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Running water for the birds

 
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Rod Neep



Joined: 06 Apr 2009
Posts: 73
Location: Forest of Dean, Gloucestershire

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PostPosted: Tue Apr 07, 2009 10:43 pm    Post subject: Running water for the birds Reply with quote

In my garden I happen to have two ponds. Water is pumped up from the lower pond to the upper one, and between them is a small waterfall and a stream. Actually, two streams.

I appreciate that not everyone has space for a pond, or has small children around, but streams can still be built without having ponds! And the birds absolutely love them. Furthermore, unlike a bird bath, which constantly needs filling, a stream never runs out of water!

Here is the general view of stream number 1.



This one is an artificial waterfall stream made of concrete, purchased from a garden centre. It is less than three feet long, and about six inches wide, with a fall of about nine inches.


Note how the water comes from under a rock at the top. Just like a spring.

and a couple of close-ups:





The water is less than a 1/8" deep! It just trickles. I have placed a few pebbles in there to disrupt the flow. Note also that although it is through a small flower bed, I have left the old beech leaves covering the soil. The birds just love turning leaves over to find insects beneath them. This little stream acts not only as a constant supply of water all year round, but it is shallow enough for even the smallest birds to bathe. They love it.

Making a stream like this is really easy. You place it quite close to the house (to get electricity for the pump). If your garden is flat, then simply make a mound about nine inches high (but don't pile earth up against the house wall). Bed the artificial waterfall into the mound, and at the lower end, dig a hole in the ground for a large bucket. The pump sits submerged in the bucket, and a pipe runs from it buried in the earth mound up to the top of the waterfall. At the top of the waterfall, the pipe exit is hidden under a flat stone or a group of stones. The effect is like a spring. The bucket is covered with a paving slab or stone. It needs to be lifted occasionally to clean out the filter in the pump.

Plant little alpines in the earth beside the stream. Add some more pebbles each side, and don't clear up any leaves that fall there in the autumn. They can stay there all year. It just makes the whole thing look more natural and they appeal to the birds.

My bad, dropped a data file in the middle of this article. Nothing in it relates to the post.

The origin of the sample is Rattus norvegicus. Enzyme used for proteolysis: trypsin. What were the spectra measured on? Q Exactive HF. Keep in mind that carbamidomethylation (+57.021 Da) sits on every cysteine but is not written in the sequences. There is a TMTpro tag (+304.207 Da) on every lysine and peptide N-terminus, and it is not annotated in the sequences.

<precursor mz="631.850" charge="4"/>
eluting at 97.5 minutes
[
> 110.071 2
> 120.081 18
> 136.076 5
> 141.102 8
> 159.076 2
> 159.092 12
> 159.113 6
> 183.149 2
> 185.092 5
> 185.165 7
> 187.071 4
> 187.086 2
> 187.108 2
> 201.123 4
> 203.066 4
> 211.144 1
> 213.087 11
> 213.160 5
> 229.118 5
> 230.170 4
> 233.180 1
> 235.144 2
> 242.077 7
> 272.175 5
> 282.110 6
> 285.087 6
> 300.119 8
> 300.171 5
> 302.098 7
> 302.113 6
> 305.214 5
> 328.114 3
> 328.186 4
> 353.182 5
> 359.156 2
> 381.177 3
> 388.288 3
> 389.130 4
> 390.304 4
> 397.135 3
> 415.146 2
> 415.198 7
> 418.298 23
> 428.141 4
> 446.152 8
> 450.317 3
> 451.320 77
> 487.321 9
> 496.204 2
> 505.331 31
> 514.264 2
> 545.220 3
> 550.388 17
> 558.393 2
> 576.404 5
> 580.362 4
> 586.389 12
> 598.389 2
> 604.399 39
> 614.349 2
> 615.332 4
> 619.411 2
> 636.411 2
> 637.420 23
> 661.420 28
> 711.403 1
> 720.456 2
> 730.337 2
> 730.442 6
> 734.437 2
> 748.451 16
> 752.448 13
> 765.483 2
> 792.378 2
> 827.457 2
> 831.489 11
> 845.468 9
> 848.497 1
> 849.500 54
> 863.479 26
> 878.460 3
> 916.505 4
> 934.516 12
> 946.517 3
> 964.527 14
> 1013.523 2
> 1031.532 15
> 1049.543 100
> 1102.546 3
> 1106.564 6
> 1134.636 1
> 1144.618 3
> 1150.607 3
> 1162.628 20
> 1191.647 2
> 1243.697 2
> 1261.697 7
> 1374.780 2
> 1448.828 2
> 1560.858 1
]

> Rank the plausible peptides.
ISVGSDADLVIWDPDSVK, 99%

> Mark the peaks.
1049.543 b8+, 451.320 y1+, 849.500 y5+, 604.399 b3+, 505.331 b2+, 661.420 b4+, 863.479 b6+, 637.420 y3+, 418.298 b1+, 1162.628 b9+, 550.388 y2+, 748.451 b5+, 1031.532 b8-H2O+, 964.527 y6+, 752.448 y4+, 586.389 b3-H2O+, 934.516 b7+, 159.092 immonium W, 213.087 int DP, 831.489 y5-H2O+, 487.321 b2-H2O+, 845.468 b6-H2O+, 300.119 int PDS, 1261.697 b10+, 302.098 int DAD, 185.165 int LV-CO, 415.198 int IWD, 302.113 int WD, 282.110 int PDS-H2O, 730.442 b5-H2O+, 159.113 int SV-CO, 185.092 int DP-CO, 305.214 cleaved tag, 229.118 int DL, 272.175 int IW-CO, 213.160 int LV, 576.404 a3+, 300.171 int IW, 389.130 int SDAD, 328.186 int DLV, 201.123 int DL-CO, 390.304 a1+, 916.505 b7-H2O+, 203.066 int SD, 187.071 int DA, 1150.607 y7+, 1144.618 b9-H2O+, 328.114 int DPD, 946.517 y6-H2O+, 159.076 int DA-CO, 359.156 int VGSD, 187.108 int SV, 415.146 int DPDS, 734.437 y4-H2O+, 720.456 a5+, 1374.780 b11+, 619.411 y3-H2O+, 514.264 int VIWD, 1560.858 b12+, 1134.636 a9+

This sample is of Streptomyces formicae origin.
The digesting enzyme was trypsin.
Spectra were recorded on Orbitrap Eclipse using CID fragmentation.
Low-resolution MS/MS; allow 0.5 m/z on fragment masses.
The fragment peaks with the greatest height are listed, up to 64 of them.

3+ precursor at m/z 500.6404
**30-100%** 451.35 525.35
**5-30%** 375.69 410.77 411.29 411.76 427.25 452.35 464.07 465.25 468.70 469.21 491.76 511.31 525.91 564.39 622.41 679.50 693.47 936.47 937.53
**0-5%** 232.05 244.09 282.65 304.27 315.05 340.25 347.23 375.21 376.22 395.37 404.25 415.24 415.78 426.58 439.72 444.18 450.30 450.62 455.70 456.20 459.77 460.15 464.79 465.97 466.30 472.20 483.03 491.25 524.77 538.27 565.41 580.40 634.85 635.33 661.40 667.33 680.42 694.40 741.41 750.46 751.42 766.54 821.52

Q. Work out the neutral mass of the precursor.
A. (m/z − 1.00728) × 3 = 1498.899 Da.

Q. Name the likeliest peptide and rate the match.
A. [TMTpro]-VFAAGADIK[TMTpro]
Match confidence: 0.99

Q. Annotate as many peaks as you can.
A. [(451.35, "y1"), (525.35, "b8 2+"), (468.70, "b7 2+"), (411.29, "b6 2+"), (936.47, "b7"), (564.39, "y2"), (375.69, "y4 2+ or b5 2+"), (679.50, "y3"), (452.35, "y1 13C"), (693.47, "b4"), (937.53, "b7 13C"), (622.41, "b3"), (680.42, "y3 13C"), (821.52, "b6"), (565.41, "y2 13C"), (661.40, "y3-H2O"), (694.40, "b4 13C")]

Steam number 2.

This works on the same princliple as above, and again you don't need a pond. In this case a shallow trough is dug into the ground, and lined with thick strong pond liner, and filled with pebbles. Slope it enough just so that water flows downhill.




Note again that the stream comes from under a stone at the top.

The stream is certainly less than an inch deep. This one has a higher flow rate, and is filled with rounded pebbles. At this time of year I have cut back some of the adjacent plants (small irises and alpines) and so the liner shows a bit, but they will soon grow back. You will also note that I have set the stream diagonally though a brick path. (The structure of old bricks is the back of my barbeque).



Cost of this stream is minimal. A few pounds for a small pump, and a bit of pond liner. Plus a bag of rounded pebbles from the garden centre.

My conservatory is just a couple of yards away from both these streams, and it is lovely to sit and watch the birds come to drink and bathe. Site yours near a window so that you can see the antics of the birds close up.

Oh yes.... and if like me you do have a pond, then make sure that there is a place where birds can get out of it easily!



On the left corner here is a load of weed, and a grass like plant in a submerged bucket. Not only can birds get out easily if they have fallen into the pond (it does happen sometimes!), but I have often seen my blackbirds sitting on the grassy plant bathing. Those plants are also home to thousands of tiny tadpoles at the moment.

Rod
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Martin



Joined: 03 Nov 2005
Posts: 843
Location: Stevenage, Herts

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PostPosted: Wed Apr 08, 2009 7:48 am    Post subject: Reply with quote

looks excellent - thanks for sharing the pictures ! (and inspiration)